Factor Congruence and Psychometric Properties of the Italian Version of the Dimensional Obsessive-Compulsive Scale (DOCS) Across Non-Clinical and Clinical Samples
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The Dimensional Obsessive-Compulsive Scale (DOCS) is a self-report instrument that assesses the severity of the four most empirically supported OC symptom dimensions (Contamination, Responsibility, Unacceptable Thoughts, and Symmetry). The aim of this study was to investigate the psychometric properties of the Italian version of the DOCS and address associations with socio-demographical variables, psychometric properties in a community (i.e., non-student) sample, and congruence of factor solutions across non-clinical and patient samples. Factor structure, internal consistency, construct, and criterion validity were investigated in three samples of participants (315 from the general population, 106 OCD patients and 31 with other anxiety disorders [OADs]). Results supported the four-factor structure of the DOCS both in clinical and non-clinical sample, and adequate levels of factor congruence across the two samples were found. DOCS scores showed good internal consistency, temporal stability and construct validity, and could adequately discriminate between non-clinical participants, OCD and OADs patients. All the other variables kept constant, associations of DOCS total score with educational level, of Contamination with gender, and of Unacceptable Thoughts with age were also found. These findings suggest that the Italian version of the DOCS retains the adequate psychometric properties of the original, and can be confidently used as an assessment tool of OC symptoms in clinical and research settings.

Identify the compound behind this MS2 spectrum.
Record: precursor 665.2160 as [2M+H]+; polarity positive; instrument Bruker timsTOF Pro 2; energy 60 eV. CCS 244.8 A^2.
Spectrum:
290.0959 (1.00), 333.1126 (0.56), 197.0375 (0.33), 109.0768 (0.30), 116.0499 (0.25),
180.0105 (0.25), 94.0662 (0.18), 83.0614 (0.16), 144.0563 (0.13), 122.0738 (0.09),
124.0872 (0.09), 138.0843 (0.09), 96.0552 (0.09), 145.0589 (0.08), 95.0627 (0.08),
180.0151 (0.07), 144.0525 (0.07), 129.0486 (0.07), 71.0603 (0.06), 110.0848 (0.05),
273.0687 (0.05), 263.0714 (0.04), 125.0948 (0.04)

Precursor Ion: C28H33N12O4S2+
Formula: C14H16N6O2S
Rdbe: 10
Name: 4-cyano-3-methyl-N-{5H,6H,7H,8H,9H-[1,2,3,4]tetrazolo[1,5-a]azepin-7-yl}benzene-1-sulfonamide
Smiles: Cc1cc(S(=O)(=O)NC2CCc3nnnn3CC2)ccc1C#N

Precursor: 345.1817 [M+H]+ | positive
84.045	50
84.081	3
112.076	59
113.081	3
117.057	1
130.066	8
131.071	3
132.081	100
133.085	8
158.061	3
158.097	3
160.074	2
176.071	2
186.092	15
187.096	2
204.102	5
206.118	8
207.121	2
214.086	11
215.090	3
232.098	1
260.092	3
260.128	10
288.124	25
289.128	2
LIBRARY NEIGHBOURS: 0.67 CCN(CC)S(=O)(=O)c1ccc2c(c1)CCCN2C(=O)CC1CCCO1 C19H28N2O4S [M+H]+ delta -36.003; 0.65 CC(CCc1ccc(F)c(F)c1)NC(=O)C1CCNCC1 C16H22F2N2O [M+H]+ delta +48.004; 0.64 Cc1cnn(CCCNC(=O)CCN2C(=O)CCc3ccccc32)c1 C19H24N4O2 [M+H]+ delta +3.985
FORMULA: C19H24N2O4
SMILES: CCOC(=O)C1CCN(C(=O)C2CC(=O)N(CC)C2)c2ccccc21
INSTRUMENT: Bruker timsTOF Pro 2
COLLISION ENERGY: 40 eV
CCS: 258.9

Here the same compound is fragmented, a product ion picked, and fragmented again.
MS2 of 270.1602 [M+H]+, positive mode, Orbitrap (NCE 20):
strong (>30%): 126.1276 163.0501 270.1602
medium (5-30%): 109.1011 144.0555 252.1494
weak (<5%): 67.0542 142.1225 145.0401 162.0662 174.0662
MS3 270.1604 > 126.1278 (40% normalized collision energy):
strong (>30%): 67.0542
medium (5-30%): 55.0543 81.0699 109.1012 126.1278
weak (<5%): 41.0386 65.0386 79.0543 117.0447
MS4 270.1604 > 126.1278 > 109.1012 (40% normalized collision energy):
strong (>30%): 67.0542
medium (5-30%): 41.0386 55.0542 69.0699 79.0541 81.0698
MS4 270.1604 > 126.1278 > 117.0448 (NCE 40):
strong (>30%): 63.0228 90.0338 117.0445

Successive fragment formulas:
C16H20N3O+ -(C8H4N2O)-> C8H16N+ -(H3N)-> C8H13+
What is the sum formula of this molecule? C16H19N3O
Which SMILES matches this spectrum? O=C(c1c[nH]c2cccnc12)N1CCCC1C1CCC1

KeywordsObsessive compulsive disorder Dimensional obsessive-compulsive scale Assessment Factor analysis Congruence coefficients Italian
Conflict of Interest
The authors declare that this research was conducted in the absence of any commercial or financial relationships that could be construed as a potential conflict of interest. None of the authors nor their institutions at any time received payment or services from a third party for any aspect of this work. There were no financial relationships with entities that could be perceived to influence, or that give the appearance of potentially influencing, what it has been written in this work. No patents and copyrights, either pending, issued, licensed or receiving royalties relevant to this work, need to be declared. There were no other relationships or activities that readers could perceive to have influenced, or that give the appearance of potentially influencing, what it has been written in this work.
All participants volunteered to take part to the study after being presented with a detailed description of the procedure, signed a written informed consent and were treated in accordance with the Ethical Principles of Psychologists and Code of Conduct (American Psychological Association 2002). All procedures were approved by an institutional review board.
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